3. The Lycée Movement, Paris, 1973

Submitted by libcom on July 28, 2005

Against Domestication 3.

The Lycée Movement, Paris, 1973

Following on this, the real importance of the lycée movement (Spring, 1973) can be better appreciated. It brought into clear perspective something that had only been seen in outline in May'68 : the critique of repressive consciousness. Repressive consciousness originated with Marxism in so far as the latter is a concrete formula for the future of the human species : proletarian revolution was supposed to come about when the development of the productive forces allowed it. This legalistic and repressive consciousness operates by explaining away popular uprisings, branding them as premature, petit-bourgeois, the work of irresponsible elements, etc. It is a consciousness which goes to the roots of reification, because it can only be organized consciousness, taking the form of parties, unions and groupuscles. Each of them organizes repression against those who are not organized, or who are not organized according to their particular methods. The difference between these organizations is measured by the amount of repression they are prepared to exercise.

Now the critique of repressive consciousness does not attack the myth of the proletariat directly by arguing over it, but rather more indirectly, by ignoring it and treating it with derision. The young people on this occasion didn't fall into the trap of looking to workerist organizations in order to form a unified front in the style of May '68. But politicians of all kinds went after them trying to get them "involved" : the PCF, PS, PSU, CGT, CFDT [10] and the rest went chasing after high school kids trying to persuade them that they were all somehow under the same banner. When the students broke away from the unitary demonstrations, as they very often did, out came the political masquerade obscenely offering itself for sale : the veteran political hacks and the hardened old temptresses of the PCF and the CCT, discovering five years after May '68 the political importance of youth, marching along demanding deferment for everyone, while the students looked on and jeered. It seemed almost as though the young people had been spirited off and their places taken by their elders !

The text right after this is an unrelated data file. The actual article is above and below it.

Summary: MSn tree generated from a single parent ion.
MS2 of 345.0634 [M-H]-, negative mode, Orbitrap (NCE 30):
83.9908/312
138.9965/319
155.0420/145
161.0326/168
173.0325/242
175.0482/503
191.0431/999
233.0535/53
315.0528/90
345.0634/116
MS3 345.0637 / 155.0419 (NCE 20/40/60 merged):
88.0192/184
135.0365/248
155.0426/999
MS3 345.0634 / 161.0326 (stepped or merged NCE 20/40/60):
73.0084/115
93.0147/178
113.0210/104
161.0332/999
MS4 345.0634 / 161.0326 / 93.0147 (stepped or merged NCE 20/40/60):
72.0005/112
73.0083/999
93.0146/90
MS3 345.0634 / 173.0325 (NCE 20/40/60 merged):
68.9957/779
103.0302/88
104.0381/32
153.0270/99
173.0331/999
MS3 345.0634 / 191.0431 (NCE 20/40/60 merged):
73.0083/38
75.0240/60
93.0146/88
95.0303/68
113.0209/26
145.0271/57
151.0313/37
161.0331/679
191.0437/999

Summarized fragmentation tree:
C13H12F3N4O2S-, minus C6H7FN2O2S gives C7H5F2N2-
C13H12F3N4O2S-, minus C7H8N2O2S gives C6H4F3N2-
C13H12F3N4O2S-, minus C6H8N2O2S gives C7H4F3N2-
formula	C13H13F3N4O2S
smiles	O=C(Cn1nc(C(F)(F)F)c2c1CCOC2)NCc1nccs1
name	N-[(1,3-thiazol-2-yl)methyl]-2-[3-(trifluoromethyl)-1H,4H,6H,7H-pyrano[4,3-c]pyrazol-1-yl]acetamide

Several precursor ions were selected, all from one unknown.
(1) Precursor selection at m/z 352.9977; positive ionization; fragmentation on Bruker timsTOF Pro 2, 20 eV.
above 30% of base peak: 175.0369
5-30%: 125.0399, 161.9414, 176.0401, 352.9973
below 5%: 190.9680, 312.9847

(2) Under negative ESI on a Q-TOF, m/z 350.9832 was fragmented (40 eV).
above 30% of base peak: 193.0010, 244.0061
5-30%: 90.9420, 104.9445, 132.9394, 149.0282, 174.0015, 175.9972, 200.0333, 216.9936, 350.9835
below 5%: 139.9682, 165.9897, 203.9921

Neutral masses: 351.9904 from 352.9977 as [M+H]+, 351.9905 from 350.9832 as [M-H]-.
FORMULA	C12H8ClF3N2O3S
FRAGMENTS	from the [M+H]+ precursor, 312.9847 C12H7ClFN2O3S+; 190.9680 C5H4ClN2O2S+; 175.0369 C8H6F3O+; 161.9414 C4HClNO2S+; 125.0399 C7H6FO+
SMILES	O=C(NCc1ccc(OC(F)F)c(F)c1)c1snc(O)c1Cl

More ridicule was in store for the politicians of every variety who affirmed once again during these events the primacy of the proletariat, declaring that the critical revolutionary moment was to be occasioned by a strike of skilled workers. This is because they can't conceive of revolution unless it appears dressed in overalls. Skilled workers do not threaten the capitalist system; the capitalist mode of production has long since accepted rises in wages, and as for working conditions, capital is well qualified to improve them. Thus the abolition of assembly line work is a well recognized necessity in some bosses' circles.

The lycée movement belittled the institutions of society and their defenders. Those who wanted (albeit reluctantly) to bring themselves down to the level of "our valiant youngsters" behaved ridiculously -- after all, recuperation has to pay its price. On the other hand, those who wanted to counter the movement from within and didn't succeed, just proceeded to despise it, and in this manner they brought down a similar ridicule on themselves. But then it was the turn of the men of government : out they came, bleating about how we've already got deputies and a parliament and that we should make use of them to sort out the problems that remain unsolved. The young people acted as though none of this existed. Once again, as in May '68, there was no communication, no understanding between the two sides ("We're not closed to arguments, but really I don't know what it is they want" -- Fontanet, the Education minister). They fondly imagine that young people want to discuss with them and present opposing arguments. This is a revolution of life itself, [11] a search for another way of living. Dialogue should be concerned only with the plans and ideas for realizing this desire. No dialogue can take place between the social order and those who are to overthrow it. If dialogue is still seen as a possibility, then this would be an indication that the movement is faltering.